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The constant battle with cheese

Oddly enough, in the course of column-writing lately, this is the second story I have written about Cheese.
The first one was when Council decided that if a winery served cheese and crackers in its tasting rooms, it should be re-zoned as a restaurant. I can’t quite remember if that was exactly it, but it was an equally bone-headed non-issue issue that the previous Council would come up with on a regular basis.
Now, the new Council is torn on whether to put some dollars behind the development of artisinal cheese factories around the County. This has caused a division along the cheese line, which I assume is made from the kind of cheese that comes in a squeeze bottle.
I have to wonder:
“Two Problem-Cheese stories in one year?” Of course, we know what this means.
Cheese is the Devil.
Cheese seems to present problems in the County whenever it rears its ugly head.
Councillors are not alone in their wariness of cheese. Just ask any hamburger, and it will say: “We do not need extra cheese flavour!” (This marks the first time in my column that I have quoted a talking hamburger.)
Some of the councillors apparently go to JJ’s Texas Grill in Bloomfield and order the Quesadilla … “but hold the quesa, and just bring me the dilla.”
Or maybe they just have a problem with the Economic Development Officer, who helped set up an inter-county push to develop small cheese factories throughout the Quinte Region, which takes advantage of additional government funding. Some councillors think this is money ill-spent.
So let me take you back to 2001, when Ed Neuser and Rita Kaimans made a huge investment in a visionary dream to build a winery in Prince Edward County.
The (at the time) new EDO saw potential in this, and a way to generate a new kind of agricultural-based business in Prince Edward County. Many councillors at the time waved torches and pitchforks at this Fool’s Dream.
Of course we all know how this turned out: No-one was foolish enough to build a winery in the County; no employment was created in the growing, processing and retail aspects of the trade; and thousands of bottles of wine did not go pouring into the car trunks of locals and tourists.
Sorry, I know sarcasm doesn’t play out well in print, so let me state it another way:
Nine years after the Waupoos Winery Grand Opening, we have over 30 wineries in the County. We have become the darling of the Toronto travel writers, especially since the growing industry started to attract related restaurants and services.
Subsequent marketing efforts by the EDO, along with Taste the County, PE Chamber and other local groups, boosted the industry into Disneyland proportions.
Though there’s some local resentment toward all the fuss poured over the wineries, no-one can deny the winery boom has boosted the economy of the County.
But, of course, we now love wine. Or even a big jug of ‘alcool’ if necessary. It’s cheese we hate now.
So let me restate that case. If the County wants to grow businesses, why not grow along the lines of our agricultural heritage?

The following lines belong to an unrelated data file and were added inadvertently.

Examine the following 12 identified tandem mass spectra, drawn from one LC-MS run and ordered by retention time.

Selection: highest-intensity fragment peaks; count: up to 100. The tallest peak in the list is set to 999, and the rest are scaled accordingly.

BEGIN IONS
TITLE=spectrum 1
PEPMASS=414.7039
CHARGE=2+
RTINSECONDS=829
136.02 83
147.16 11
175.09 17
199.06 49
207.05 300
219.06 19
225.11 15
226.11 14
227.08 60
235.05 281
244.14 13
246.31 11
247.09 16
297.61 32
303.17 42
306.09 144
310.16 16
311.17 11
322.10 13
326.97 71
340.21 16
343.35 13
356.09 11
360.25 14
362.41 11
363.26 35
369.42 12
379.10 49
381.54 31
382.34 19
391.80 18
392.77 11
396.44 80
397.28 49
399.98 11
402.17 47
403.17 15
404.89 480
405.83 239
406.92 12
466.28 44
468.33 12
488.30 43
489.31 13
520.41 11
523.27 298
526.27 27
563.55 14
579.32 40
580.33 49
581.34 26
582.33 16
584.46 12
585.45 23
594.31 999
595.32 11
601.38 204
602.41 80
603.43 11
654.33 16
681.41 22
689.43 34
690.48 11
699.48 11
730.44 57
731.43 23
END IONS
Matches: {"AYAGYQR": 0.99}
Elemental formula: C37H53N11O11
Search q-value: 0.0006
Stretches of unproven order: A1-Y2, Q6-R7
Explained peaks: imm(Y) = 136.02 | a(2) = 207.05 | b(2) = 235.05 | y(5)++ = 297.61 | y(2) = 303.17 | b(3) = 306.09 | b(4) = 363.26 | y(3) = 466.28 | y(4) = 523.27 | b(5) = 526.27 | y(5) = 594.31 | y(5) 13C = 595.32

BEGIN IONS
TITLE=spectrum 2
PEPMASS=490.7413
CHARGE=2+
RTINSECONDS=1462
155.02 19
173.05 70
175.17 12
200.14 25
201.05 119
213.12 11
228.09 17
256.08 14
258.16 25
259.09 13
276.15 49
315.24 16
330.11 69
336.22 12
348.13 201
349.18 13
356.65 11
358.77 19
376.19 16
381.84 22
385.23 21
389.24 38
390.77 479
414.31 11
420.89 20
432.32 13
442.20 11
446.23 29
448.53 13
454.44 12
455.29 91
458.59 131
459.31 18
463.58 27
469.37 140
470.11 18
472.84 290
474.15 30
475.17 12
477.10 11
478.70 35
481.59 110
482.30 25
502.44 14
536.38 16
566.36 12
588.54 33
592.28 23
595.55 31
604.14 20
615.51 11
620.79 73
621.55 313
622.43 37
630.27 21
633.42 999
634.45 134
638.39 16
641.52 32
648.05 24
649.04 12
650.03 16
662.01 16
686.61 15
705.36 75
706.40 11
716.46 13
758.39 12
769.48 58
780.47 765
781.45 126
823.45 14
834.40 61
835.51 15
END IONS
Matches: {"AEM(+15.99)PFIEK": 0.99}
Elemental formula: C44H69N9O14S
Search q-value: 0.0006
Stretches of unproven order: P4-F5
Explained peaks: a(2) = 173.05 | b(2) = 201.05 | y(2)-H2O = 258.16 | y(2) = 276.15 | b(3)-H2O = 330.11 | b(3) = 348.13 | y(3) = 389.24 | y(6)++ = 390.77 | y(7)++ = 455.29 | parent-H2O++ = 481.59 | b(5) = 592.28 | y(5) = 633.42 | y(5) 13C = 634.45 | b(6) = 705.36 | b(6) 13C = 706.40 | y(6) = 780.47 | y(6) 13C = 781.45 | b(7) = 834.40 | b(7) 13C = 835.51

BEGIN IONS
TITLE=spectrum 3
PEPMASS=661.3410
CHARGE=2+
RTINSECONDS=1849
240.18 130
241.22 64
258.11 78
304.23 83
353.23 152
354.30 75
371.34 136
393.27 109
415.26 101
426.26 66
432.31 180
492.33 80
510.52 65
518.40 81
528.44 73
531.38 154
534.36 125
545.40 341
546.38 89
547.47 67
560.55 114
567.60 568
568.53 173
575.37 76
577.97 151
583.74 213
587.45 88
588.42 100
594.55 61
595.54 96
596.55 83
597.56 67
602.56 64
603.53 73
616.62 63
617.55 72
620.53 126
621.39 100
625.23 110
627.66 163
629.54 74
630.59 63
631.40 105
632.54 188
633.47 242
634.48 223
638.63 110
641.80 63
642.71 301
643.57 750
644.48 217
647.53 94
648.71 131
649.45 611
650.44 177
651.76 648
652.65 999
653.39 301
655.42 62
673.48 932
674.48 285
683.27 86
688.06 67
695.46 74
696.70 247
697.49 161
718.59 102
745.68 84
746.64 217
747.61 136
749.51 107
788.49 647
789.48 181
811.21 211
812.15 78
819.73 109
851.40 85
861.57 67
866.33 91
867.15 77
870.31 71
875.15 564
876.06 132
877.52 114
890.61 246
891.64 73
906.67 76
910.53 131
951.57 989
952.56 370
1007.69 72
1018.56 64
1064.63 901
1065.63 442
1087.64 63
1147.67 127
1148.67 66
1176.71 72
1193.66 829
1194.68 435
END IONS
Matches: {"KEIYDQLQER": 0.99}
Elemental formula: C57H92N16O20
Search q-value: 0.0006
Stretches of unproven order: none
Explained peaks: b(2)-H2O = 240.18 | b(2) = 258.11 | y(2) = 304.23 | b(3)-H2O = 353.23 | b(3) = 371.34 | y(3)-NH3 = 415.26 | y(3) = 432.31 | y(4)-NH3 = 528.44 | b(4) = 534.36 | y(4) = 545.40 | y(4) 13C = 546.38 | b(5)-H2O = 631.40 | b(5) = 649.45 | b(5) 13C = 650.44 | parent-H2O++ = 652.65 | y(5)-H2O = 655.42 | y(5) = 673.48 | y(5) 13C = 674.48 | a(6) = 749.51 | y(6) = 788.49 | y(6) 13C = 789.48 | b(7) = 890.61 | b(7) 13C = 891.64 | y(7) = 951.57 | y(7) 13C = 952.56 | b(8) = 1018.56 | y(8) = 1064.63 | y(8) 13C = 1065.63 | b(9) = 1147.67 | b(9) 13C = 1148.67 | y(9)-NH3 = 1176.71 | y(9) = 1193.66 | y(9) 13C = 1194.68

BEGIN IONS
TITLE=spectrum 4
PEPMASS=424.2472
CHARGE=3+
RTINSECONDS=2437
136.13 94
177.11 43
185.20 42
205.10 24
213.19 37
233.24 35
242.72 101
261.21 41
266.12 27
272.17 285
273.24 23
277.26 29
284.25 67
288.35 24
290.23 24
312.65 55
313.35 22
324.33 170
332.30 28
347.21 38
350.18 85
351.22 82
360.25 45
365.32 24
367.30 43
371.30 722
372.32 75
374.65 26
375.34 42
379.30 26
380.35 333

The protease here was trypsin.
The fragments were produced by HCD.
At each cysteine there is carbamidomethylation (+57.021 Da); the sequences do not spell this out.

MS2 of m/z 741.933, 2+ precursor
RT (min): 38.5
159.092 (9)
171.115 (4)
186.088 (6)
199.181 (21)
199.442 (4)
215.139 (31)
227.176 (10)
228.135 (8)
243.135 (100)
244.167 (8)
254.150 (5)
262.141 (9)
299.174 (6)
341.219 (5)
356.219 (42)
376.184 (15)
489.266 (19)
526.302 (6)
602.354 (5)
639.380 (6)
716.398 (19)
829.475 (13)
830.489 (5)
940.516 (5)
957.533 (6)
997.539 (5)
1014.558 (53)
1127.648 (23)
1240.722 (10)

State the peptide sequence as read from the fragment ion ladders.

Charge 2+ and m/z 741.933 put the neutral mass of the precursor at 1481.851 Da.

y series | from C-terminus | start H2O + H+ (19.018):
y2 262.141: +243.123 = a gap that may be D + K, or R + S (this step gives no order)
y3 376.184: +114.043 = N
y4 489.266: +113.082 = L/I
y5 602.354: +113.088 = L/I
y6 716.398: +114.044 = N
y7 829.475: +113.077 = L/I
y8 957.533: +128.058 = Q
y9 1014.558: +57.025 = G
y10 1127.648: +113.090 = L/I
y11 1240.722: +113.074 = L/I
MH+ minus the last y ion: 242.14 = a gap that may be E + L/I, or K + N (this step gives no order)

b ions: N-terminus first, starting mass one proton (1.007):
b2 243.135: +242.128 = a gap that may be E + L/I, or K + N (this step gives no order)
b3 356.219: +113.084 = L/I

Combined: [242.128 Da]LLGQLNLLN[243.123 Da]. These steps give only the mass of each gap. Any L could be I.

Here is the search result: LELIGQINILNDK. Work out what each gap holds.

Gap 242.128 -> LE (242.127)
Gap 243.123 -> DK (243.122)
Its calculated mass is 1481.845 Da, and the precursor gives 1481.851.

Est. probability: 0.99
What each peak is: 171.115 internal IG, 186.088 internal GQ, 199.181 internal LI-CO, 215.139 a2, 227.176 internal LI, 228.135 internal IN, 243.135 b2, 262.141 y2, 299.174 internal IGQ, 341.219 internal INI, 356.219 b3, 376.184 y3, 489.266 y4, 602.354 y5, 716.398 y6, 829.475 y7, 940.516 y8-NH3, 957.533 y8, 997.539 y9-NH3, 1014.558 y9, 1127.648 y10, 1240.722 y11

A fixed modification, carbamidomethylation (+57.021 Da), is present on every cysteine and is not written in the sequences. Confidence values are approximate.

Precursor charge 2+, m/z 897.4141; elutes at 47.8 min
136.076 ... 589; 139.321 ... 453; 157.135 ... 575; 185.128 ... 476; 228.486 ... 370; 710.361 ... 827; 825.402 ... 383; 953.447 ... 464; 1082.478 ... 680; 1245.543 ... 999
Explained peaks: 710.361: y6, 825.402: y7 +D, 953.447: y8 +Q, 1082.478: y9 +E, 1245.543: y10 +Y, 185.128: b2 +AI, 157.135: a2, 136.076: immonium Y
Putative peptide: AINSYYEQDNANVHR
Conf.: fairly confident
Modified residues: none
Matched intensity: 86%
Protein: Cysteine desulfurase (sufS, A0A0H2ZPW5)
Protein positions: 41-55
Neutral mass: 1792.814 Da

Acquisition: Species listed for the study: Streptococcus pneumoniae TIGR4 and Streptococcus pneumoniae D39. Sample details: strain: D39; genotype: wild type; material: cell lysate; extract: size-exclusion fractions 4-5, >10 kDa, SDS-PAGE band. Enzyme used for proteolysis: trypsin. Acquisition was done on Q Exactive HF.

Here’s my guess.
When we think of ‘artisinal cheese’, we think: “Okay, here’s another big fancy business for big-money Toronto people to dance and sing about.”
I don’t think this, in itself, is a bad thing.
When we think ‘cheese’, we think ‘5th Town Cheese’, Petra Cooper’s super-hot, super-trendy spot in one of the County’s most obscure locations.
Make no mistake, this is a strong and growing business which has lit the same sort of spark as the Waupoos Winery down the road. It not only employs people in the ag. industry, but it is an amazing tourist draw.
I know this because, when I deliver Breakaway Magazine, I use all the backroads to avoid the tourist traffic. I passed six cars on Rock Crossroad! I repeat: Rock X-Road! I haven’t seen a squirrel or possum there for 15 years, but now it’s like the Don Valley!
This place has so much magical draw that people were lined up at the door before there was a door to line up at! They just stood in the open field and asked: “Excuse me, will the construction be done by noon? Cheese by 4 p.m.?”
But, while the focus is on this amazing monument to good marketing, let’s move our view over to something more mundane. Black River Cheese Factory.
No-one can accuse this place of being an upscale phenomenon, or an overnight hit. They built their reputation on a history of good cheese, good service, good County products packed into their retail space and, of course, that damned ice cream.
BR Cheese is my Number One outlet for Breakaway Magazine. They run through 500 copies a week, from May right through to September. The volume of customers is so intense in the summer months, none of the staff sees me come and go on my weekly Breakaway replenishment. They beat out the Ontario Tourism outlet at Atrium on the Bay in Toronto.
The point is: These two businesses (who also work hand-in-hand) are hotter than a pepper sprout. If I were a stock market investor, I’d jump in.
And the County should, too. Sure, we elected you to shave our budget, but don’t take it out on the cheese. (Perhaps a closer look at a quarry – which was purchased at a premium price and can’t be used without additional purchases for excavating and stone-crushing equipment – might fall under the microscope.)